COVID-19 vaccine deals with Sinovac at ‘fair price', general manager asserts

 By Rjay Zuriaga Castor


The Chinese firm, Sinovac, assured that their COVID-19 vaccine, CoronaVac, will be provided to the Philippine government at a reasonable price, Sinovac Biotech General Manager Helen Yang said Monday.

"Definitely we are not the highest expensive ones because the mission for Sinovac is to provide the vaccine at an affordable price," Yang said in an interview on CNN- Philippines.

"For [the] Philippines, we do committed to provide a favorable price but unfortunately, I'm not in the position to discuss this confidential information at this moment. But I will be assuring you that this is a very good price that we provided to the Philippines," she added.

Earlier this day, presidential spokesperson Harry Roque denied that there is a huge difference between the price of Sinovac COVID-19 vaccines for the Philippines compared to other countries.

He said the Sinovac vaccine cost given to the Philippines is close to the price given to Indonesia.

On Sunday, the Palace spokesperson also assured that the Sinovac vaccine costs only around P650 per dosage, similar to its pricing in other countries.

“Ang presyo po na makukuha natin sa Sinovac ay hindi po magkakalayo sa presyo na nakuha ng Indonesia. Ang Indonesia po more or less P670, P675 ang kanilang presyo,” he said.

Vaccine czar Carlito Galvez Jr. had previously defended the government’s decision to procure jabs from Sinovac, saying it was offering its vaccine for a cheaper price than US pharmaceutical firms while Malacañang added that the firm’s vaccine has been “proven safe.”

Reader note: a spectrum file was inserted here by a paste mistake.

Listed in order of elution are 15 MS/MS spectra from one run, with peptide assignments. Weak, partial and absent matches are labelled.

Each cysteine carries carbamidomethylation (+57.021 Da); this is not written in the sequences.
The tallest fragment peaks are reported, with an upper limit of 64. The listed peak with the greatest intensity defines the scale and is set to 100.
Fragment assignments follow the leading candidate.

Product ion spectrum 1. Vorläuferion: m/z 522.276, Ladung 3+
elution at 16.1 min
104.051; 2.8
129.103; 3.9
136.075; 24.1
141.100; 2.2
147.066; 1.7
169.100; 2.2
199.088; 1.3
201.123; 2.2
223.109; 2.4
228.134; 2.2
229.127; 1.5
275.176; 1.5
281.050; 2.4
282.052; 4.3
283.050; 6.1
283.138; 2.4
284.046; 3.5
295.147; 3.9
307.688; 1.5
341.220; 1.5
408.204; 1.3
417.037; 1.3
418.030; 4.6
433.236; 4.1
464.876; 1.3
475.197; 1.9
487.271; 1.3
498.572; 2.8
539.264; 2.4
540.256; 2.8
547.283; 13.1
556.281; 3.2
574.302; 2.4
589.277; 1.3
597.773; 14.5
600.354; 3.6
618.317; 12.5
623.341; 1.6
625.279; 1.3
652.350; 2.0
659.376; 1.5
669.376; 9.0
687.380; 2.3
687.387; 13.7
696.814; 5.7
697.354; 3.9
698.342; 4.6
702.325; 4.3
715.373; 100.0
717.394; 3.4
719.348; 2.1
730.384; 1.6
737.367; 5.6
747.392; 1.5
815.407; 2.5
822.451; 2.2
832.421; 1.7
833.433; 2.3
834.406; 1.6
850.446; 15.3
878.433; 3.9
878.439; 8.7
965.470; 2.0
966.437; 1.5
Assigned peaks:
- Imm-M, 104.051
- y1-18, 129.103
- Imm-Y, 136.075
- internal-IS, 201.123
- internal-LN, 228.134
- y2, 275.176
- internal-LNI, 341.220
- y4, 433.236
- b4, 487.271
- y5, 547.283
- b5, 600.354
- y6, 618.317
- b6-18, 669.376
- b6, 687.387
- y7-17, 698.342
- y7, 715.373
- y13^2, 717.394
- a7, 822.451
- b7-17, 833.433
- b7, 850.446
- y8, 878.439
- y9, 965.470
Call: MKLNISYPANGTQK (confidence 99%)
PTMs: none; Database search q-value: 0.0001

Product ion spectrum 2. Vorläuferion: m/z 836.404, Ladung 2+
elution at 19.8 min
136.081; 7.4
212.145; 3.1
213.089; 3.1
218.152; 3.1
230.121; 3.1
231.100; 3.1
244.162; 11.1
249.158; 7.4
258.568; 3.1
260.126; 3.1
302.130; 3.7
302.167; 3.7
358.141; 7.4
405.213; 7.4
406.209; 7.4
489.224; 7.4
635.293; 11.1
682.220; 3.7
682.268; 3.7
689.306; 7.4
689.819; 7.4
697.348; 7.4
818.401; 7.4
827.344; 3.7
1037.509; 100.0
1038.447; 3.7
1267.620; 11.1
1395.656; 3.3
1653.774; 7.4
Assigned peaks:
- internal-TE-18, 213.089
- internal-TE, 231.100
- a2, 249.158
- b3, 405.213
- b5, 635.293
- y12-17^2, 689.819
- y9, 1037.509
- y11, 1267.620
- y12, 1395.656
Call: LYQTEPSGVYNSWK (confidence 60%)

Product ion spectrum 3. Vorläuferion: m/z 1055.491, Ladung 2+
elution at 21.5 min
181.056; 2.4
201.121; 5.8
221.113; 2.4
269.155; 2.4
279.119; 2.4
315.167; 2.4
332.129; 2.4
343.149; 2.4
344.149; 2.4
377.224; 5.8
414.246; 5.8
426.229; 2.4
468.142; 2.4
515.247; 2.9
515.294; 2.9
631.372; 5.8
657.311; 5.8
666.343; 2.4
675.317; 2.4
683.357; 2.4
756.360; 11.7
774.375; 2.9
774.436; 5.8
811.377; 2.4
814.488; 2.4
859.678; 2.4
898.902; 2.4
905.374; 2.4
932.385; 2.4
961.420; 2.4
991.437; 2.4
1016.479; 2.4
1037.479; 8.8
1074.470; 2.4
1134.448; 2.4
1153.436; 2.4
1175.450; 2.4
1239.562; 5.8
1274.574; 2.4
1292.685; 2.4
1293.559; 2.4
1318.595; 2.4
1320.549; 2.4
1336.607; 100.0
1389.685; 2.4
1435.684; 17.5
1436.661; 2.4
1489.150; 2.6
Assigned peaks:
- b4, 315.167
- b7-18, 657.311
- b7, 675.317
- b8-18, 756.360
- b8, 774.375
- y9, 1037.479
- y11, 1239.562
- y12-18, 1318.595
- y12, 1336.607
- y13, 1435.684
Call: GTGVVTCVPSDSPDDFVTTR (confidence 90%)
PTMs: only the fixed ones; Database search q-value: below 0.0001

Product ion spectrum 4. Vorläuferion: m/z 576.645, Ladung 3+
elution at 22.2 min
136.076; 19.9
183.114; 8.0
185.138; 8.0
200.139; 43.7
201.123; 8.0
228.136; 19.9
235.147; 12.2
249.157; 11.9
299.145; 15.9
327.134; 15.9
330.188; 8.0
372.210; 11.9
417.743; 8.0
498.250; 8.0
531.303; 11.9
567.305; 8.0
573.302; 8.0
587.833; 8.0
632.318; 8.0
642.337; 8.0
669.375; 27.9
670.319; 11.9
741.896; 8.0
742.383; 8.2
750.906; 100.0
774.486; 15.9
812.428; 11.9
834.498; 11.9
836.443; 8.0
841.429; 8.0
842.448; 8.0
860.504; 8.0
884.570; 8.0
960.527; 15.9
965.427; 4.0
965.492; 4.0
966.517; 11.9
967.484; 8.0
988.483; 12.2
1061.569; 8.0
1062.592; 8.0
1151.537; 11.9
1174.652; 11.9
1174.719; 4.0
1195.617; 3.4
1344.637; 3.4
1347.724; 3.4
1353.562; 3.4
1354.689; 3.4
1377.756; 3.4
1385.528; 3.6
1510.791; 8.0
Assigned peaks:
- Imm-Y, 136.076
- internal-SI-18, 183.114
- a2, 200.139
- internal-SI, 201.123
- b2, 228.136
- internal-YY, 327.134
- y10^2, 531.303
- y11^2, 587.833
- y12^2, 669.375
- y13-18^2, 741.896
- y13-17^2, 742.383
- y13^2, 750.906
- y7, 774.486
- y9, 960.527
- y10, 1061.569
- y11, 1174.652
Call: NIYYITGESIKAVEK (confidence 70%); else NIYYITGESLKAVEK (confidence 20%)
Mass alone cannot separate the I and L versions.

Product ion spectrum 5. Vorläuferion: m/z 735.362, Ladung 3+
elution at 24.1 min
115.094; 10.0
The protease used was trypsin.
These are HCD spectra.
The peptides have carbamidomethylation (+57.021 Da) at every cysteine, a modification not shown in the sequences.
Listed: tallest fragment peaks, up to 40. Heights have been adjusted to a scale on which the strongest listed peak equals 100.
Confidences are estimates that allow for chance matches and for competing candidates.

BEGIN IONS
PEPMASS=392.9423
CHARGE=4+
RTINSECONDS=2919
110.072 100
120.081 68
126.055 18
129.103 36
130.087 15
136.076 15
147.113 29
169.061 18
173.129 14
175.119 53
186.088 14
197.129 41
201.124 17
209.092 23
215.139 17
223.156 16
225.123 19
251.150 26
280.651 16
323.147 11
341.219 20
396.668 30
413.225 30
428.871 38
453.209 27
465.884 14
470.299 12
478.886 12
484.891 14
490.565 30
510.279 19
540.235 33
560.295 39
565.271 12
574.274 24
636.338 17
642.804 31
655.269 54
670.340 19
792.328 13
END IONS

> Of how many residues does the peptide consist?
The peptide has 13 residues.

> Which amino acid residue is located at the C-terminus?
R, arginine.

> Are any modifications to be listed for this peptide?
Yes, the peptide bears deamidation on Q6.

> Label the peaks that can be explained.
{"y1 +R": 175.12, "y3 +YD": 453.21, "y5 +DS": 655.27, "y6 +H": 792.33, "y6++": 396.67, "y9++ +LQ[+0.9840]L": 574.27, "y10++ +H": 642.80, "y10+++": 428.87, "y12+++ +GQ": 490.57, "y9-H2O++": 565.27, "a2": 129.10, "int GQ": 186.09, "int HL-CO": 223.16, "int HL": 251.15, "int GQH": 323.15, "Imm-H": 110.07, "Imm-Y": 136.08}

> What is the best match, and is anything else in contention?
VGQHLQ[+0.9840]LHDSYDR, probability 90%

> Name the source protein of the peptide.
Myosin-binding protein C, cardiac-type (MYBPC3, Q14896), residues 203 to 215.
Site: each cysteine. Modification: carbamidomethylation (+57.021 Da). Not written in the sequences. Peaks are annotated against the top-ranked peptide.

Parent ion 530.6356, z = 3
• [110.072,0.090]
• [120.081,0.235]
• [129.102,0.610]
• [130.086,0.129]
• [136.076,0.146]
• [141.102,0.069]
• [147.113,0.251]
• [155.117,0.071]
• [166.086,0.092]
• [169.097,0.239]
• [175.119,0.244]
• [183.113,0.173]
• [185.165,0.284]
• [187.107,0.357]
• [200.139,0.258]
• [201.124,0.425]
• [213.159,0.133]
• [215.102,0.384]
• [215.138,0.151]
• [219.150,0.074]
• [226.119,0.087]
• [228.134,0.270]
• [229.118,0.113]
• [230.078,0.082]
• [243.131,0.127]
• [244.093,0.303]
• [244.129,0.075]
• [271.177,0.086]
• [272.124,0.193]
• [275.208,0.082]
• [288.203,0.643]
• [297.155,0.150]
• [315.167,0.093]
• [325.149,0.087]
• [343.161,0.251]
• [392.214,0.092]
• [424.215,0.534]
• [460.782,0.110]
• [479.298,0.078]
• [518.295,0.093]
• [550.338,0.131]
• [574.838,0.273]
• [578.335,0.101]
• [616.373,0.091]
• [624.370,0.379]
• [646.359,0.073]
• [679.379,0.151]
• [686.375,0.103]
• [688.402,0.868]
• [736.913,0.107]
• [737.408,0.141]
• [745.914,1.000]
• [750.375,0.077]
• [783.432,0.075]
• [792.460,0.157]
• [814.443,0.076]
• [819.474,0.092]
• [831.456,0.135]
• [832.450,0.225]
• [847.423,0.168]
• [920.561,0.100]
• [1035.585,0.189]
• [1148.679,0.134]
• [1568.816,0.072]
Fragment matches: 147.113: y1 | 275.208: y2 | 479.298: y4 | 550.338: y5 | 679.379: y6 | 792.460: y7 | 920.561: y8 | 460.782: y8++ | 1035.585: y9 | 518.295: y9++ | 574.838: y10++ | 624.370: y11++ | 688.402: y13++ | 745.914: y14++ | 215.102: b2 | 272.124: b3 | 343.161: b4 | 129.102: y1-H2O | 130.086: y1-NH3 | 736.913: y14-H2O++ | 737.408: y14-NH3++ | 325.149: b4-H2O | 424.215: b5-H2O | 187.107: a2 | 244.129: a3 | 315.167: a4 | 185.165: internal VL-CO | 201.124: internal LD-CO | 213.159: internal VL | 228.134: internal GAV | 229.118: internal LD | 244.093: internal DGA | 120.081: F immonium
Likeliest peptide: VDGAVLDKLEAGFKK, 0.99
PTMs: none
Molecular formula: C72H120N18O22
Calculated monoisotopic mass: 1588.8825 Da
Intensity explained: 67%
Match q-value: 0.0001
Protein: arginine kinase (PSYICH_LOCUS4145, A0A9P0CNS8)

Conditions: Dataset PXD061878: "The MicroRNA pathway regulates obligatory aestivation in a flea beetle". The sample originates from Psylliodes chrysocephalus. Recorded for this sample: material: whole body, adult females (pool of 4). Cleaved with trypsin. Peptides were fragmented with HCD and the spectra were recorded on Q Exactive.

Galvez also stated earlier it would still be possible for the Philippines not to proceed with its purchase of China’s Sinovac COVID-19 vaccine since the agreement it has with the Philippine government is not yet a “done deal” and is still subject to the final nod of the country’s vaccine expert panel. 

Yang, however, refused to confirm nor deny this information, citing the confidentiality agreement in the ongoing negotiations on the coronavirus vaccine procurement. 

Yang said Sinovac acknowledges that its vaccine has to secure an emergency use authorization (EUA) for local use in the Philippines.

"Before any vaccine can be used, it has to be approved by the local regulator and if there is an urgent need before a definitive agreement is agreed, and it is accepted and required by the Philippine government, I think we will try our best to be flexible," she said.

Asked if the government deal with Sinovac will only be finalized whether the Food and Drug Administration (FDA) grants an EUA, Yang said: "Which one goes first, we'll be flexible and see how practically that works for the country."